Best Cameras 2013
Choosing the right digital camera is tricky. There are all kinds to choose from, and if you pick the wrong one it could turn you off photography altogether.
We’ve picked the best from each type for your buying pleasure.
Let’s start at the beginning, though. What kinds of digital camera are there, you ask…
The most convenient of digital cameras are compact snappers. These are generally geared towards casual use, for people who don’t want to have to think too much about the settings of their camera before they hit the shutter button.
There’s no shame in buying one of these cameras – it’s much worse to buy a DSLR if you end up never using it because of the inconvenience factor.
There are higher-end, more expensive small cameras that are designed for enthusiasts too, though. We call them advanced compacts, and they tend to be a bit chunkier, offer better image quality and give you easier access to manual settings over things like ISO, aperture and so on.
Compact System Cameras
Bridging the gap between compact cameras and DSLRs, compact system cameras use mid-sized sensors to offer low-light performance and image quality often comparable with lower-end DSLRs.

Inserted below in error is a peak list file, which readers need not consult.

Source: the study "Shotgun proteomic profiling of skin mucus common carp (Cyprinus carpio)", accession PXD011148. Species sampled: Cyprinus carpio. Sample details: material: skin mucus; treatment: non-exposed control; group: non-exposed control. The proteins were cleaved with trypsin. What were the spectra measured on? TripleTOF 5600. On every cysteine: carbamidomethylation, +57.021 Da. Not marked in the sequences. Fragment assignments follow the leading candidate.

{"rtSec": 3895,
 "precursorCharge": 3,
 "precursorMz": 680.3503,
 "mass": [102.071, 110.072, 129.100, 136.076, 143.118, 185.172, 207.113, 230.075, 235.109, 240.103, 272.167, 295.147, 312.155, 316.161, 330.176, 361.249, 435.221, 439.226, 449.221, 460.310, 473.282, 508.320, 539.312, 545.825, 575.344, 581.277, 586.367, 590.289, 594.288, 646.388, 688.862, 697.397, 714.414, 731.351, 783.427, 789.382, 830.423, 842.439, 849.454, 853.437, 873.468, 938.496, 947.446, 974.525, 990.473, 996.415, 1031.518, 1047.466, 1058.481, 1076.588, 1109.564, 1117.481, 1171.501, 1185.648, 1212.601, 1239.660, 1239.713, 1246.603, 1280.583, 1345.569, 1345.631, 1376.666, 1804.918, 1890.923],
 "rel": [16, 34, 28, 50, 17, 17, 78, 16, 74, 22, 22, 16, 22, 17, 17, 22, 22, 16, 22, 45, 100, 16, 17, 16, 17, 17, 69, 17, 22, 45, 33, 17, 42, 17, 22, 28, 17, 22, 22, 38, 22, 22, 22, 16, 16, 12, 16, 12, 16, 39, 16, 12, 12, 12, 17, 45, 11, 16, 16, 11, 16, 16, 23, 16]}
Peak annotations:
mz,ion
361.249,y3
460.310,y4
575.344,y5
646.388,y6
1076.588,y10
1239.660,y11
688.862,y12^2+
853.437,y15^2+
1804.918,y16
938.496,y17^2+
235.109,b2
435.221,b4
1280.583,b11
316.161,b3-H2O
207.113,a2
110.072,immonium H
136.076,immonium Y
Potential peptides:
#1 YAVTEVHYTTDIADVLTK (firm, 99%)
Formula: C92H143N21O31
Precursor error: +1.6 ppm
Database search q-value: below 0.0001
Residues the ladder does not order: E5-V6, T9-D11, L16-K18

These cameras aren’t generally much cheaper that an entry-level SLR, but they are a good deal smaller. They offer an excellent balance of convenience and image quality – hence why they’re the choice of so many enthusiasts these days.
What you need to be careful of is the sensor size the camera uses. There are large disparities between manufacturers.
Nikon uses fairly small sensors in its compact system cameras, resulting in so-so low light performance. Sony uses the largest sensors, with the APS-C type seen in full-size SLRs. Sitting in the middle are the Micro Four Thirds sensors used by Panasonic (which made the first CSC camera) and Olympus.
Compact system cameras use interchangeable lenses, so offer much more scope for future expansion.
The big daddies of the camera world, any serious amateur photographer will have an SLR in their line-up. DSLRs are the largest and most capable of the cameras here, offering the greatest detail, the least noise and the fastest focusing.
They’re evidence that size does matter sometimes. Larger sensors and larger, higher-quality lens glass is what the DSLR equation is all about. There are just a few smaller cameras that can offer true DSLR quality in a small body, such as the FujiFilm X100S.
Before compact system cameras arrived a few years ago, the alternative to an SLR was a bridge camera. These are fixed lens cameras that are equipped with long zoom lenses and are larger than most compacts. They also tend to have larger sensors than most compacts.
Considered the jack of all trades, master of none by some purists, they’re a good solution for holiday makers and those who care a lot about versatility.
Rather watch a video instead? Watch our video round-up of the best digital cameras.